The gut microbiota produces numerous metabolites which can regulate host immune function and metabolism [19, 27]. The bile acids, one such class of microbial metabolites, are synthesized from cholesterol in the host liver and are further metabolized by the gut microbiota, mainly the genera Bacteroides, Lactobacillus, Akkermansia, Clostridium, Eubacterium, and Escherichia, releasing their unconjugated forms (Additional file 1: Figure S8A) [28, 29, 30]. The increased levels of genera Bacteroides and Akkermansia associated with Treg deficiency might be predicted to contribute to the reduced fecal bile acids in SF mice. Interestingly, antibiotics reduce the relative abundance of genera Bacteroides and Akkermansia, suggesting antibiotics may alter bile acid metabolism by changing the gut microbiota-liver axis. Among the most increased species of microbiota in the antibiotic-treated mouse feces were bile acid resistant or bile acid-metabolizing taxa (Sutterella, Lactobacilli, and Enterococci) (Additional file 1: Figures S2 and S3). Bile acids activate bile acid receptors such as FXR and TGR5, which regulate diverse immunological and metabolic pathways in the host [31, 32]. Some studies have shown that bile acid-TGR5 signaling in macrophages induces the production of IL-10, which decreases pro-inflammatory cytokines such as TNF expression, while increasing TGFβ expression and Treg populations [33, 34]. Notably, our studies reveal that antibiotics increased levels of several bile acids, including taurocholate, taurochenodeoxycholate, and tauroursodeoxycholate in SF mice (Additional file 1: Figure S9B and Additional file 1: Table S1). These bile acids significantly decreased IL-6 expression induced by LPS in cultured macrophages (Fig. 4d). Although the precise mechanism by which the gut microbiota regulates IL-6 remains to be determined, we favor the idea that bile acids may mediate communication between the gut microbiota and changes in IL-6 production in these mice.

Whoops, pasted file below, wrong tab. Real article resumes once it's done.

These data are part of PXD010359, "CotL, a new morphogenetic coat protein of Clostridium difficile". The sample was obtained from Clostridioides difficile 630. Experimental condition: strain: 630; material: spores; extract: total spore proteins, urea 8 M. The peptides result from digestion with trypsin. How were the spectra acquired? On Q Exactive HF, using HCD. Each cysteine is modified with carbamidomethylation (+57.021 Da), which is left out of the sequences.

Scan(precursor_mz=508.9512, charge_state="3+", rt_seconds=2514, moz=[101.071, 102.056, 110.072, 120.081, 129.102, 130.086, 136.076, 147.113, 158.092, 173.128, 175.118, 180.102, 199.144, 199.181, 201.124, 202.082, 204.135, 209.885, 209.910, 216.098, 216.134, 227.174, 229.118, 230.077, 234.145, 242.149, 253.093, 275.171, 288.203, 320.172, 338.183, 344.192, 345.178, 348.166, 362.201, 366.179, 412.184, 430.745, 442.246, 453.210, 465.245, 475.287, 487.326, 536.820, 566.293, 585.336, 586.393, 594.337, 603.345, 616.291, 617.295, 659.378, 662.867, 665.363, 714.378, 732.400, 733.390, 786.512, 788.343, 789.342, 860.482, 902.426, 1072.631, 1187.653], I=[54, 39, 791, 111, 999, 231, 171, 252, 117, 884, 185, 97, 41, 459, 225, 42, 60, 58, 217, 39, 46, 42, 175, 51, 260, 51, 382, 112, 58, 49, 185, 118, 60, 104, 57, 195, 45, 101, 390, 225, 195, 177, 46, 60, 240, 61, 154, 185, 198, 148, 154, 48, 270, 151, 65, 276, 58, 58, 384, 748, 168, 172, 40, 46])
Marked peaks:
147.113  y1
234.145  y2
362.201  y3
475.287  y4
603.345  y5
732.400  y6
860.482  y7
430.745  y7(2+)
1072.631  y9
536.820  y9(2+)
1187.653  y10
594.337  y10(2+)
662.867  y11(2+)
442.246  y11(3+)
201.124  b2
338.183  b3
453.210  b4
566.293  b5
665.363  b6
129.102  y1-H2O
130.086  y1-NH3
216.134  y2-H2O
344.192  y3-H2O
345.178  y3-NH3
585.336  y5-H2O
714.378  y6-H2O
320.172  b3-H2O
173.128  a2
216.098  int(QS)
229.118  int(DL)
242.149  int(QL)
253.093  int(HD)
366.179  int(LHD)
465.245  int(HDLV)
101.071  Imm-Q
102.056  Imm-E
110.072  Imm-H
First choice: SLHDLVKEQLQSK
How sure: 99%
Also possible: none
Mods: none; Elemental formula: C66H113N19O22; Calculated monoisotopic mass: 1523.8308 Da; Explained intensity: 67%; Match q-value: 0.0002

IL-6 is pleiotropic cytokine with the ability to promote population expansion and activation of T cells, differentiation of B cells, and regulation of the acute-phase response [35, 36]. Early studies revealed that IL-6 controls the proliferation and survival of Th1/Th2 cells which play a critical role in the development of autoimmunity in both human and SF mice [36, 37, 38, 39]. In addition, IL-6 can inhibit Treg cell function, while overexpression of IL-6 inhibits the generation of inducible Tregs but does not affect natural Tregs [40, 41, 42]. Normal physiological concentrations of IL-6 are relatively low, but these are rapidly elevated in the context of infection or autoimmunity (Fig. 4c) [43, 44]. IL-6 blockade is an effective therapy for rheumatoid arthritis in clinical practice, although some patients fail to respond to treatment . Similarly, our results reveal that IL-6 blockade improves survival and lethal inflammation in SF mice (Fig. 5). In addition, IL-6 genetic deletion reverses the inflammation induced by Treg dysfunction in mice (Fig. 6). Further studies will be needed to elucidate how IL-6 contributes to the pathology in both IPEX patients and SF mice. Although there may be additional effects of antibiotic-modulated gut microbiota in suppressing inflammation in SF mice, our study suggests that the decreased IL-6 may be an important contributor to the benefits of antibiotic treatment.